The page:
It’s not every day that you can say you were a part of history. On November 13-14, the world will come together to demand our global leaders act on climate change and set us on the path to a better future. Join us for 24 Hours of Reality and Live Earth.

~ Learn more at The Climate Reality Project

America’s Endless Killing Spree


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FILE - In this Oct. 16, 2015 file photo, the charred remains of the Doctors Without Borders hospital is seen after it was hit by a U.S. airstrike in Kunduz, Afghanistan. The Army Green Berets who called in the deadly strike on the Doctors without Borders trauma center in Afghanistan were aware it was a functioning hospital but believed it was under Taliban control, raising questions about whether the air strike violated international law.. (Najim Rahim via AP)

Charred remains of room in trauma hospital run by Doctors Without Borders
Kunduz – Afghanistan – October 3, 2015
Photo Credit: Daily Mail/Associated Press

At home and abroad, Americans are on a killing spree. I struggle to understand what’s driving our propensity to violence. As a nation, we also seem to have become numb to this violence.

We do little to nothing to address the scourge of young, white, male loners who go on killing sprees in our schools, colleges, cinemas, and other public places. Our guns, it seems, are more sacred than the lives of our children.

Then there are cases of policemen who go rogue. What’s more, they show a preference for African American targets. Anything – even daring to look at them – is an excuse for killing. Peaceful demonstrators against such injustices must face a police force armed for war. Continue reading

Climate Disruption: Thought of the Week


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Our Generation Our Choice Mobilization 9 November 2015 - March Route

March Route – Mobilization for Justice – Washington DC – 9 November 2015
Source: Our Generation Our Choice

Our Generation, Our Choice: Mobilization for Justice November 9, 2015

“As young people, we have the right and the power to create the world we would like to see — a world which sustains life; a world which does not discriminate, commit violence, or value a life less based on race or class, nationality or immigrant status. The need to see these changes come about has never been so urgent…”

~ Sophia Zaia in her blog post on why she’s joining the Our Generation, Our Choice mobilization.

“Common Poem” by Brazilian Poet Graça Vilhena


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Teresina Gardens with Karnak Palace - State of Piaui

Saint Benedict Church seen from the Gardens of the Karnak Palace
Teresina – State of Piauí – Northeast Brazil
Photo Credit: Wikimedia Commons

My Poetry Corner November 2015 features the poem “Common Poem” (Poema Comum) by contemporary Brazilian poet Graça Vilhena, professor of Classical Portuguese Literature in Teresina, capital of her home state of Piauí. Her poetry, simple in its expression, tells stories of ordinary people in their everyday lives.

In “Common Poem,” Graça Vilhena uses poetic sensibility to address prostitution – affecting the most vulnerable, destitute children and adolescents – in Piauí and across Brazil. The first stanza describes the young woman, the central character of her poem. Continue reading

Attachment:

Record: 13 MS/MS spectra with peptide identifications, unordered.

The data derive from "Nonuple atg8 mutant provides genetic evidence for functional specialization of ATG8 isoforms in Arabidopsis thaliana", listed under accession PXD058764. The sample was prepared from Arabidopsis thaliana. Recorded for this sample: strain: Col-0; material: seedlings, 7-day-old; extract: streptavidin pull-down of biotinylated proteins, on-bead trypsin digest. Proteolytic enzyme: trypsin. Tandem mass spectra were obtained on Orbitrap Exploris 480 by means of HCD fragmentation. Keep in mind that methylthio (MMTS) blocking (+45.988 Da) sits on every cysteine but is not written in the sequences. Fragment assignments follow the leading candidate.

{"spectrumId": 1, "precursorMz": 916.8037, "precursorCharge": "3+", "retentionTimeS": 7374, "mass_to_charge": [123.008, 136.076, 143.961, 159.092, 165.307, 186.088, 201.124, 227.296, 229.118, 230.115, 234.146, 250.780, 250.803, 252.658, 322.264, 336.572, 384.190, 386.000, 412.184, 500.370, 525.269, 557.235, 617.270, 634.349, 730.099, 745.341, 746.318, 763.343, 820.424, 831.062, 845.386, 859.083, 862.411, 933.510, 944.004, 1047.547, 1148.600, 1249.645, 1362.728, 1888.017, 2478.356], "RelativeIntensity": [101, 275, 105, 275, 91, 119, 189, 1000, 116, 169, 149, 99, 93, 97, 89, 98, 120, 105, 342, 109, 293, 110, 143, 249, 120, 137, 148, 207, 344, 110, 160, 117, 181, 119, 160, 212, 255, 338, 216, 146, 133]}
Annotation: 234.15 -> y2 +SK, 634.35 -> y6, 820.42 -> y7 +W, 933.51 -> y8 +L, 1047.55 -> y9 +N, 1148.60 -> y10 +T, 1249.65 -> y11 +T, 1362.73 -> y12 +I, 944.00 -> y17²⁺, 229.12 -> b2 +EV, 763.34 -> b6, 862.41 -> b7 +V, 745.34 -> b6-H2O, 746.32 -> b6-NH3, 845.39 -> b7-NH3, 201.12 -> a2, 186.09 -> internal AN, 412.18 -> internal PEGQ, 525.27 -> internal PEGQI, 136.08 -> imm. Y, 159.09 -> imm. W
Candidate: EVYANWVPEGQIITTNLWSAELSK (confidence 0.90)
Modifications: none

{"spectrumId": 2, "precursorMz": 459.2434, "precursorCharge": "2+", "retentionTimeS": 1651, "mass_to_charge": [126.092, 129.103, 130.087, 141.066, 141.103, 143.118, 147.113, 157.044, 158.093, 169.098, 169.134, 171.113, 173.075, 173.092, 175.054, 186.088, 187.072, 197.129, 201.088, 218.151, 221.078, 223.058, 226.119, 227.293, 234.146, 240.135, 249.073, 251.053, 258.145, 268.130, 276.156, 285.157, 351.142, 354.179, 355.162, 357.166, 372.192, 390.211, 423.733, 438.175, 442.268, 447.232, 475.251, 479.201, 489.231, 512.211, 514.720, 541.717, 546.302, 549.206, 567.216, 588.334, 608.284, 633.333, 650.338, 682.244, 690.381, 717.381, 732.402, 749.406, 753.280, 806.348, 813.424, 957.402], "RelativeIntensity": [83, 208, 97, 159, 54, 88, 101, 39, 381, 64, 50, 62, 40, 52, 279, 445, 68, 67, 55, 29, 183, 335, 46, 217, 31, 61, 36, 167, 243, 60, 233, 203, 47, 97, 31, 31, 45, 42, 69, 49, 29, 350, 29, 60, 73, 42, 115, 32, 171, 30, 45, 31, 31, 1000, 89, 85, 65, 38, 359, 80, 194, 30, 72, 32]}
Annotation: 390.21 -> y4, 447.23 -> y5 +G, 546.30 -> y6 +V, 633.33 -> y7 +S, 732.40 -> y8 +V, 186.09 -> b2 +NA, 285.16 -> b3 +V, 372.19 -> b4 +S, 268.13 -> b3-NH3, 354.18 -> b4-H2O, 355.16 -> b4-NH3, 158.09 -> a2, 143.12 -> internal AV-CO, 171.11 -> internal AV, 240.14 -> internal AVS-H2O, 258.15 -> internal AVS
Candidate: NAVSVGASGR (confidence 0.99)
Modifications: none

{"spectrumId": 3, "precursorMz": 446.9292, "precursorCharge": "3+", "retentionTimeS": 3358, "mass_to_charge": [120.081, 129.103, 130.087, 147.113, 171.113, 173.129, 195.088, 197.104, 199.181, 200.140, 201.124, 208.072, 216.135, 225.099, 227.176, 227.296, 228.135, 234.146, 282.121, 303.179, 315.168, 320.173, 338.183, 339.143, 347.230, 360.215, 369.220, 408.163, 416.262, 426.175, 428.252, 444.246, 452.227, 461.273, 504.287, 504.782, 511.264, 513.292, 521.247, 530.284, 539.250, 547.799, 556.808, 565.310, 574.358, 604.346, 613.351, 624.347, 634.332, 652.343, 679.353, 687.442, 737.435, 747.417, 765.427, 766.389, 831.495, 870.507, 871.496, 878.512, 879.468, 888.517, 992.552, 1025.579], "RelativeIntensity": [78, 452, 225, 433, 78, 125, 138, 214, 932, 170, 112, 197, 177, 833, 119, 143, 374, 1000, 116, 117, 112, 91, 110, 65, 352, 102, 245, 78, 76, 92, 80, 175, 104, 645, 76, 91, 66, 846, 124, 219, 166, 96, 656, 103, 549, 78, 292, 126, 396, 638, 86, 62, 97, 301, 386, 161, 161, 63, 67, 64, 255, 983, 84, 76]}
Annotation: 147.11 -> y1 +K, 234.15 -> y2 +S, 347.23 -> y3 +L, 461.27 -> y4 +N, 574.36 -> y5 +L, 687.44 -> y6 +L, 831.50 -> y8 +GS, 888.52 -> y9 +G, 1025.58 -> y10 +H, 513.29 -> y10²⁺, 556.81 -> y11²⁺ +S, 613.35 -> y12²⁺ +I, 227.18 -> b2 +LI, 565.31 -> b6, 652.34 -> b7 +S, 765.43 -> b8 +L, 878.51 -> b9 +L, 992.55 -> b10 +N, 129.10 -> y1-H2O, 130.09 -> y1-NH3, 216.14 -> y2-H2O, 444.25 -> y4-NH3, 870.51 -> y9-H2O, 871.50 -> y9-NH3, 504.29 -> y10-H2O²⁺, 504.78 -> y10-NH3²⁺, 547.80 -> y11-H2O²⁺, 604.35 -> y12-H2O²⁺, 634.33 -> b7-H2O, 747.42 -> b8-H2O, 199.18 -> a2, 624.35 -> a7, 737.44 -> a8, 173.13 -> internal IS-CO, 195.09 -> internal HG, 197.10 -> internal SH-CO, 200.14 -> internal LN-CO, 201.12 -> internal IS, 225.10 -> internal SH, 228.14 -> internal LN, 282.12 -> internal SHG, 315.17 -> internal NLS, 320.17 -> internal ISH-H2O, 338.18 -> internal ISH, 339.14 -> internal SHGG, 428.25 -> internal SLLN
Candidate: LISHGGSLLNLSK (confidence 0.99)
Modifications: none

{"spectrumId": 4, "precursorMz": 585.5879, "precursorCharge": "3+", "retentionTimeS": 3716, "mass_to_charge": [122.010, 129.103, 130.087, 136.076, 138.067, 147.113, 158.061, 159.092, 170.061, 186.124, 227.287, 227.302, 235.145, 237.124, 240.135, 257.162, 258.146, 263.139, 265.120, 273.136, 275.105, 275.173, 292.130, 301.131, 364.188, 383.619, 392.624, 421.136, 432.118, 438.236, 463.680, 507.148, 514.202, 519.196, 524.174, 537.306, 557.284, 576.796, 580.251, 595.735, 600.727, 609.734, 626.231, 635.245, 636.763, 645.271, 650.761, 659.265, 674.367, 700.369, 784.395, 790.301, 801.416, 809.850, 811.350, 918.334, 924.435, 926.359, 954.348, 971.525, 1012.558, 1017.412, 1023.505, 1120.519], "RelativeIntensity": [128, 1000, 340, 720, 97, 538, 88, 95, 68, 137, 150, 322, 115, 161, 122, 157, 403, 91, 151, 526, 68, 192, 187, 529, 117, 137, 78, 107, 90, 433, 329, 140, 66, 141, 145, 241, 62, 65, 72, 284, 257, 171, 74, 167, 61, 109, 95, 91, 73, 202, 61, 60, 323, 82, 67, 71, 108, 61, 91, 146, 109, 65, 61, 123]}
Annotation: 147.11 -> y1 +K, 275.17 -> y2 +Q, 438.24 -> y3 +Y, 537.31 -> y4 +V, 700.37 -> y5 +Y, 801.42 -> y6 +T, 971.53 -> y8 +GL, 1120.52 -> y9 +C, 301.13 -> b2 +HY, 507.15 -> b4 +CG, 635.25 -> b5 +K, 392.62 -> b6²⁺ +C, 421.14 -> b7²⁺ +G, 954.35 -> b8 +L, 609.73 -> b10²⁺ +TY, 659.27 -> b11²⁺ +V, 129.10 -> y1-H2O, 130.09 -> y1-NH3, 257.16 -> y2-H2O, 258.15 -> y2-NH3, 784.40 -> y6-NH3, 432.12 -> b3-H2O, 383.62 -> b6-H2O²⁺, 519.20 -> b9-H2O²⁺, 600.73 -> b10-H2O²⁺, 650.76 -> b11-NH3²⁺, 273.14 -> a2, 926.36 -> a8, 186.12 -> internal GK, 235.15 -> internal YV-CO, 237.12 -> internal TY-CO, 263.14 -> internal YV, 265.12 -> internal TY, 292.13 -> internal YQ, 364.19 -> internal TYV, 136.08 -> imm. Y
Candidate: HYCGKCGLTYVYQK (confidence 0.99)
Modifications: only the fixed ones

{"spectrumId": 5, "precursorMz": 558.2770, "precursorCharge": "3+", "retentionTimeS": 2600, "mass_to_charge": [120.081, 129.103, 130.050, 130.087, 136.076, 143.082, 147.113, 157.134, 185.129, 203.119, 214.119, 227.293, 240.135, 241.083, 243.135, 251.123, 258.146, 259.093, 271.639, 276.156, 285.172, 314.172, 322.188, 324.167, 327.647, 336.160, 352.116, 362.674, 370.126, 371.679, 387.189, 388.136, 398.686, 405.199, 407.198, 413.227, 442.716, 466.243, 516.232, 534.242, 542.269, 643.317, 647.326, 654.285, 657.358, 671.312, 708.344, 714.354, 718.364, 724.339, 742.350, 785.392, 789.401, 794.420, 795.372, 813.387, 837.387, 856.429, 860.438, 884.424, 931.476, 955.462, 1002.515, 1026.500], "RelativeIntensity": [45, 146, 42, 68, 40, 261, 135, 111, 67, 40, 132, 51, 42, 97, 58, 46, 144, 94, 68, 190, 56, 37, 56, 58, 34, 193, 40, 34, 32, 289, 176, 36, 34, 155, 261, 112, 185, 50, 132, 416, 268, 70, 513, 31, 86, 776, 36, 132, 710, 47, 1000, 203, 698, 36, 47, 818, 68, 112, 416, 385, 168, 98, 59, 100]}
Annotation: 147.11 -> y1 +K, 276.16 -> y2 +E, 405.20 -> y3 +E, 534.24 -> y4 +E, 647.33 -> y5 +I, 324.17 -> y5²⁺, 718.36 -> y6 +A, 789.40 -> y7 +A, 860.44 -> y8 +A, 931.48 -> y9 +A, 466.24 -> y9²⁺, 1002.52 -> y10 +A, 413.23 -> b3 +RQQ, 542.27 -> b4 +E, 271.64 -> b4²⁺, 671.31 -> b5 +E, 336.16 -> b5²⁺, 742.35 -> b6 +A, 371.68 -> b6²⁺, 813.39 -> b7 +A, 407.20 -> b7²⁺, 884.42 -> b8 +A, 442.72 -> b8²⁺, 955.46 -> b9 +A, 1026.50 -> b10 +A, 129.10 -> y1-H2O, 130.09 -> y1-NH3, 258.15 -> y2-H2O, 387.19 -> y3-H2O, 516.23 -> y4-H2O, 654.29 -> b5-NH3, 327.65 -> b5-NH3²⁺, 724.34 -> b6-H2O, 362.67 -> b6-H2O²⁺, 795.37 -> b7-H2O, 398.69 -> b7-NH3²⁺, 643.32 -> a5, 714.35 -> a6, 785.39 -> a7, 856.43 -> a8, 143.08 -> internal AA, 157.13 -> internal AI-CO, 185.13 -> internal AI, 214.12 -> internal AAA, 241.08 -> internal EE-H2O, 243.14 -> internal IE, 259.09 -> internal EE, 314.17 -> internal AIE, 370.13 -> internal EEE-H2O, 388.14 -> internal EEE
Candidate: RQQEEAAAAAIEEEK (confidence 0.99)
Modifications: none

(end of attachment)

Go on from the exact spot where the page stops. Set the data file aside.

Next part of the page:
Climate Disruption: Thought of the Week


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2015 Discovery Education 3M Young Scientist Challenge

2015 Discovery Education 3M Young Scientist Challenge
Photo Credit: Fast Company

Ninth Grader Invented Prototype to Tap Energy from Ocean Currents

Fifteen-year-old Hannah Herbst from Boca Raton, Florida, is the winner of the 2015 Discovery Education 3M Young Scientist Challenge. Herbst created an energy probe prototype that seeks to offer a stable power source to developing countries by using untapped energy from ocean currents.

~ Press Release, Discovery Education and 3M announce 2015 Science Competition Winner, Young Scientist Challenge, October 26, 2015.

Blue Sky for Guyana?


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Blue Sky over the Georgetown Seawall and Shore - Guyana

Blue Sky over the Georgetown Seawall and Shore – Guyana
Photo Credit: Joel Oleson /Traveling Epic! Blog

Growing up in pre- and post-independent Guyana, I had a tough mother with a vision of a better future for me and my four siblings. Without inherited wealth or property, her hope for securing our future lay in a good education. To achieve her goal, she worked long hours at home as a seamstress. No sacrifice was too great.

My mother was not unique. The majority of poor working class parents shared her vision. United in their determination to free themselves from British exploitation and rule, they were prepared to risk their lives by taking part in street demonstrations and workers’ strikes.

But the British were no fools. On granting us independence, they not only ensured that our young nation would remain tied to their navel-string, but they also set us up to fail. You see, we fell for their bait of racial divisiveness. Up to today, the descendants of African slaves and East Indian indentured laborers still harbor mistrust, hatred, and fear of the other. Continue reading